4) Heidegger also says that Ereignis is the ‘it’ in ‘It gives Being/Time’ (‘Es gibt Sein/Zeit‘). This should be fairly straightforward to understand now. In (2) we have specified the sense in which Ereignis gives Being, and in (3) we have specified the sense in which Ereignis is the unfolding of history, which is precisely the form of time that Heidegger is concerned with, as opposed to the time of the cosmos.
3. The Fourfold
Above I mentioned that Ereignis is synonymous with Heidegger’s enigmatic fourfold of earth, sky, gods and mortals. It would be unfair of me not to cash this out in some way. I agree with Graham Harman that this concept demands a proper analysis, and that any such analysis can’t shy away from accounting for the reason both that this is a fourfold structure, and that it contains precisely the elements it does. Nonetheless, I disagree with his interpretation, admirable though it is.
This should be in part obvious from the fact that I’ve accounted for the excess of things in relation to our grasp of them (concealing in opposition to unconcealing) in terms of the whole of beings rather than in terms of the structure of each individual being. This is not to deny that there is a good sense in which each being is in excess of our grasp of it, but simply to claim that this local excess is derived from a global excess (and thus also that this isn’t present until the early-to-mid 30′s). Indeed, this is part of the theme of Heideggers essay the ‘The Thing’ in which the fourfold is enigmatically introduced. The essay makes clear that each entity is encountered in terms of a ‘mirror-play’ or complex interaction between the four elements, and these elements are not themselves to be thought of as aspects of the thing. What Heidegger is indicating is that each entity is encountered only on the basis of a dynamic process which generates the horizon (or clearing) within which it appears as the entity it is. The trick is to show how the mirror-play of these four mysterious elements relates to the account of the dynamic process of world construction we’ve talked about above.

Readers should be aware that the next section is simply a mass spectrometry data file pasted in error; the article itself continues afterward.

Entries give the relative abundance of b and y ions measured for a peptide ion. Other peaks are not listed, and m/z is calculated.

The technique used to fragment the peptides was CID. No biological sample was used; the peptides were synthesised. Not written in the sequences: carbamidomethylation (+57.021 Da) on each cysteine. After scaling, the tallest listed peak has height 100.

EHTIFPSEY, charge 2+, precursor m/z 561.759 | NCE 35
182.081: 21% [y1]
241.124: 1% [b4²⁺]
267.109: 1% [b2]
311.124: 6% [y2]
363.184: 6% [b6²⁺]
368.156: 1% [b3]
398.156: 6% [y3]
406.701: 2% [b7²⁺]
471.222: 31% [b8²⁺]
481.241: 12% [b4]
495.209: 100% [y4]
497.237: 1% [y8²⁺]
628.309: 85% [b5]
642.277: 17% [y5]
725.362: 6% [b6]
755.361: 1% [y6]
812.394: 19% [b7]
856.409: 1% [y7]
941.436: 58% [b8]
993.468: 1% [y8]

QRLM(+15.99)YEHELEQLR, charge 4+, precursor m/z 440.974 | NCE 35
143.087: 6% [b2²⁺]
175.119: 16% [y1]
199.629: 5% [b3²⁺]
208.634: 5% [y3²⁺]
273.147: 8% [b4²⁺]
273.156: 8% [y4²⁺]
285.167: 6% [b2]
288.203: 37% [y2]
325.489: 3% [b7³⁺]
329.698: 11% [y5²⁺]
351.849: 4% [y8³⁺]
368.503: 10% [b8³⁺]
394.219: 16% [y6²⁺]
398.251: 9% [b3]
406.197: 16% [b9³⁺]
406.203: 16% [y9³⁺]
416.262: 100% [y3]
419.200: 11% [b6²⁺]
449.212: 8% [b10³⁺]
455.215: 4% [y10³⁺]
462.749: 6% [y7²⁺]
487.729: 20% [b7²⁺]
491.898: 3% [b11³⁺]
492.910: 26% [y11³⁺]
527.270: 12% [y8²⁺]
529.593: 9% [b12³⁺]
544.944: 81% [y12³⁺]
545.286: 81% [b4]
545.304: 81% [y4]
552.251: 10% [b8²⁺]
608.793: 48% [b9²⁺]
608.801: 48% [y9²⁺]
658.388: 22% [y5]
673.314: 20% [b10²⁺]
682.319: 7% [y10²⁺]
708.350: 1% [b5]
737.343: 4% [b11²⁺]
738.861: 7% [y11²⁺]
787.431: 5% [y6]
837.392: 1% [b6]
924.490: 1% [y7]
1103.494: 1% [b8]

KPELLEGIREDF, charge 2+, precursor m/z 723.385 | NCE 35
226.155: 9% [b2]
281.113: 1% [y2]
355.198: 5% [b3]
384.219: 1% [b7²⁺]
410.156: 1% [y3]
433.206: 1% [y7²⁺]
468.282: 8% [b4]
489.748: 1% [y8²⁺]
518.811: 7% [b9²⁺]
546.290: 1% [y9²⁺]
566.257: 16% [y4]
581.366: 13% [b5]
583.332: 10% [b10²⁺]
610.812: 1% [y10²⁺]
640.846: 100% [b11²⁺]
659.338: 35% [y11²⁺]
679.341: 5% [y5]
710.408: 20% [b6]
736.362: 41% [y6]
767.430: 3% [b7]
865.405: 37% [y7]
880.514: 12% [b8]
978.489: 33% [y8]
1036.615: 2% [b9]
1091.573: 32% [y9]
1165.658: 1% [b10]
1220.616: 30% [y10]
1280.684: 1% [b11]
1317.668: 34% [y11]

I take the lead from my supervisor, Miguel de Beistegui, here. In his book Truth and Genesis, he tries to show that the fourfold relation is a development of the twofold relation of earth and world. Earth obviously plays the same role within both, and sky plays the role of world (i.e. the horizon within which beings are encountered). That’s two out of four terms down. It is then fairly straightforward to give an account of mortals: they are those whose cultural and practical activity constructs the world/sky as the horizon within which beings can be encountered as what they are (i.e., in terms of their functional roles within their practices). In essence, mortals are just Dasein, and the mortals-sky relation is just the relation between existence and world (Being and Time), Zeitlichkeit and Temporalität (Basic Problems of Phenomenology) and world-forming and the prevailing of world (Fundamental Concepts of Metaphysics) that Heidegger is principally concerned with in his early work.
The question is then simply: what are gods? The answer is actually surprisingly simple. Whereas Graham finds his the key to the fourfold in what Kisiel calls Heidegger’s KNS Schema from 1919, I think the key lies much later in ‘On the Origin of the Work of Art’, not only because it is here that he first mentions the earth/world relation (which is also implicit within ‘On the Essence of Truth’), but because it is here that he gives his most clear account of the godly. The best way to explain this is to better understand the tension between earth and world itself.